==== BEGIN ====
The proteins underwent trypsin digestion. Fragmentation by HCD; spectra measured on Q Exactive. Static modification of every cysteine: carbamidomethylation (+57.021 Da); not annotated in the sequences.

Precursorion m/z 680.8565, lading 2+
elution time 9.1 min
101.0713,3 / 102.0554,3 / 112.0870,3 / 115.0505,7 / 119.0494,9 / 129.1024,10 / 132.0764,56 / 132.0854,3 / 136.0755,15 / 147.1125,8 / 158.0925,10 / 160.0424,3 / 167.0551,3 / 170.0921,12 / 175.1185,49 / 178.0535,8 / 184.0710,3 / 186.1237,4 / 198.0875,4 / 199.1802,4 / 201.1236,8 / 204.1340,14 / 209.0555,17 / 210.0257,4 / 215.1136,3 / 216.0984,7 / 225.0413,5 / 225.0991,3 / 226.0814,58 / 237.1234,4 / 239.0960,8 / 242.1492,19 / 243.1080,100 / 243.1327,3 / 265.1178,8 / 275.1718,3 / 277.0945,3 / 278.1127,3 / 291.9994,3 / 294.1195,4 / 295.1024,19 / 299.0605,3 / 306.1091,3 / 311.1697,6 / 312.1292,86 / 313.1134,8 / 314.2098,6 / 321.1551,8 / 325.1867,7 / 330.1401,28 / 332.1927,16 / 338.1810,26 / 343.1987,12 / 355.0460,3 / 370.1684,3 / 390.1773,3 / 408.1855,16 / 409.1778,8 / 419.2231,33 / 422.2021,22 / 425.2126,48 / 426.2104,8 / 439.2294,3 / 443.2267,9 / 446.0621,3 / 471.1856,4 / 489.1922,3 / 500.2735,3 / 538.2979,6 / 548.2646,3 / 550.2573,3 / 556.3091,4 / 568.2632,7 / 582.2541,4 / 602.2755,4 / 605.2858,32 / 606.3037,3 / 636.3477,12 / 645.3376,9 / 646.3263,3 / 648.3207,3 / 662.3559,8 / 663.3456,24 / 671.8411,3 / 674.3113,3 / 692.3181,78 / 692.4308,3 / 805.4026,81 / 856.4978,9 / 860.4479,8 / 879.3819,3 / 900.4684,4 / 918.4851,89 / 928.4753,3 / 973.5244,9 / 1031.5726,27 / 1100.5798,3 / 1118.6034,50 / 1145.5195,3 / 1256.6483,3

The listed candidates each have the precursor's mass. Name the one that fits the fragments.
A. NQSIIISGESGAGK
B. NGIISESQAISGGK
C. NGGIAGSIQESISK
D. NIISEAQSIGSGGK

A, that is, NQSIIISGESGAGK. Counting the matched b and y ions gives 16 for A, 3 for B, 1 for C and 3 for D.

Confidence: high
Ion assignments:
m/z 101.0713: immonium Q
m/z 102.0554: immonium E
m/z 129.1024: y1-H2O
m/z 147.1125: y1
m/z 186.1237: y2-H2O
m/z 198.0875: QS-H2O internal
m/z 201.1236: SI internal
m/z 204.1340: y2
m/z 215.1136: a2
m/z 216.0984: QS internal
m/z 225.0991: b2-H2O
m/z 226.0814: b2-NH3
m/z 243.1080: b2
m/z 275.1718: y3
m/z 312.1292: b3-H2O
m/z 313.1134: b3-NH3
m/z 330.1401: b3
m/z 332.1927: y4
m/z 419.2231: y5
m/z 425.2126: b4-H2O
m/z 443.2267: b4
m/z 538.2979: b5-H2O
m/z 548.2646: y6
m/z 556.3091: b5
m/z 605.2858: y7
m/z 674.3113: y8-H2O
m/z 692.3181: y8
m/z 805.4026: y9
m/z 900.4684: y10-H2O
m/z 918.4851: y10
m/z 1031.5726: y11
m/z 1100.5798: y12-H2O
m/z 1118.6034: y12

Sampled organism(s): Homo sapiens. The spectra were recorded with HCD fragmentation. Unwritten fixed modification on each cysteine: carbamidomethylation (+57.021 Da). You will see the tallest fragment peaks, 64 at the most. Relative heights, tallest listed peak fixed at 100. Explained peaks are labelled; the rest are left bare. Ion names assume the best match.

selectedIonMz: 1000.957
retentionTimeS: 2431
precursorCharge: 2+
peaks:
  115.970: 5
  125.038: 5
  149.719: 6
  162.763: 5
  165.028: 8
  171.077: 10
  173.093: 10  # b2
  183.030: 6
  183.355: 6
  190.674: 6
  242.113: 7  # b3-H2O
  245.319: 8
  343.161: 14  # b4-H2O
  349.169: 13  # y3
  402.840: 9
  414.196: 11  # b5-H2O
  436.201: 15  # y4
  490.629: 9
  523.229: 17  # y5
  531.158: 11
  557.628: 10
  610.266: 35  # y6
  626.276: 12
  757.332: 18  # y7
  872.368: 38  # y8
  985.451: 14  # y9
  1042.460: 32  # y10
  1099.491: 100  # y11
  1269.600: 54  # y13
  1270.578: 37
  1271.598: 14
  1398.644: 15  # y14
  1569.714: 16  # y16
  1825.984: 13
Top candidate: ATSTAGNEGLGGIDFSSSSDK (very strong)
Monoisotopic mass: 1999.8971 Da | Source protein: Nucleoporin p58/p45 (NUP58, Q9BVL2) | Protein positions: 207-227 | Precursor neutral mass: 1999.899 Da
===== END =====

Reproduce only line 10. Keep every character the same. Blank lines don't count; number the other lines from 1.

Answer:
A, that is, NQSIIISGESGAGK. Counting the matched b and y ions gives 16 for A, 3 for B, 1 for C and 3 for D.